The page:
The Importance of Depth of Field (Parfocal)

The Importance of Depth of Field

How much of your surgical view is in focus? And why is this important to you?

Depth of Field
                              Depth of Field

Because the less time you have to re-focus means faster surgery and less stress to you caused by muscle and eye fatigue 

Depth of Field (DOF) is The amount of your surgical view that is in focus 

Here is what you can do to maximize your Depth of Field and reduce constant focusing:

1. Initial focus should be done at the highest magnification 

2. This is called “Parfocality*” and this diagram shows how it works:

Diagram Explanation: if you focus on object #1 at low magnification (2x) your object will out of focus at 12x high magnification. If you start at high magnification and focus on object #2, you will be in focus throughout the range of magnification (#3).


The other action you can initiate is to reduce the amount of light into the microscope through aperture (iris) adjustment. Reducing the illumination can enhance the DOF.  To do this, most microscopes have auto iris and some have an additional manual iris.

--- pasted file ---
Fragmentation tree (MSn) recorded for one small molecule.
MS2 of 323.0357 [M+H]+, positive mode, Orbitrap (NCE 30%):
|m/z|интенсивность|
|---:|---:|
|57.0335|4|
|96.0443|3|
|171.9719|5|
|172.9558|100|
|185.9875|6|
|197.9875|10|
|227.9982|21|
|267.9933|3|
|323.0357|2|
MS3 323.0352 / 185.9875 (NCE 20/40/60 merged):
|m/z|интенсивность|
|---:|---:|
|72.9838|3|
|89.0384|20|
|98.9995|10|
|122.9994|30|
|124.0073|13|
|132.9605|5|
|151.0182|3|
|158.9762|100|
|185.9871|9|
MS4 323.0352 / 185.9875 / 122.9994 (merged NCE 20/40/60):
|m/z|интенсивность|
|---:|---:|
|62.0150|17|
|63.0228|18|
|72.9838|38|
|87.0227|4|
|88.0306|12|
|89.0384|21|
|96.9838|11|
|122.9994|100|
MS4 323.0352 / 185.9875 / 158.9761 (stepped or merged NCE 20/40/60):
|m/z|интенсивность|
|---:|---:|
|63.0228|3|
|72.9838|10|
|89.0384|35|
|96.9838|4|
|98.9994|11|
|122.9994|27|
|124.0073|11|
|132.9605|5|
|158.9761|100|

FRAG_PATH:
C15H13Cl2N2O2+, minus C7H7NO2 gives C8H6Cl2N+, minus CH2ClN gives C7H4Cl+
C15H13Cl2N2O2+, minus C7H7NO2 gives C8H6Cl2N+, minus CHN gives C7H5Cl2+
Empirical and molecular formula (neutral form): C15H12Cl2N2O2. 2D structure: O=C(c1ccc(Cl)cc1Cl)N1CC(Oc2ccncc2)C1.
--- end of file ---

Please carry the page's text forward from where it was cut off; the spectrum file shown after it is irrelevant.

Remember, Depth of field decreases with increasing magnification and aperture (iris) adjustment

Haag-Streit Surgical Microscopes have the best depth of focus allowing more anatomy in focus. For product information, please click on these links:

Spine Surgery
ENT Surgery
Ophthalmic Surgery

Chuck Luley

*Parfocal microscope objectives stay in focus when magnification is changed; i.e., if the microscope is switched from a higher power objective (e.g., 40×) to a lower power objective (e.g., 10×), the object stays in focus. Ideally, most bright-field microscopes are parfocal.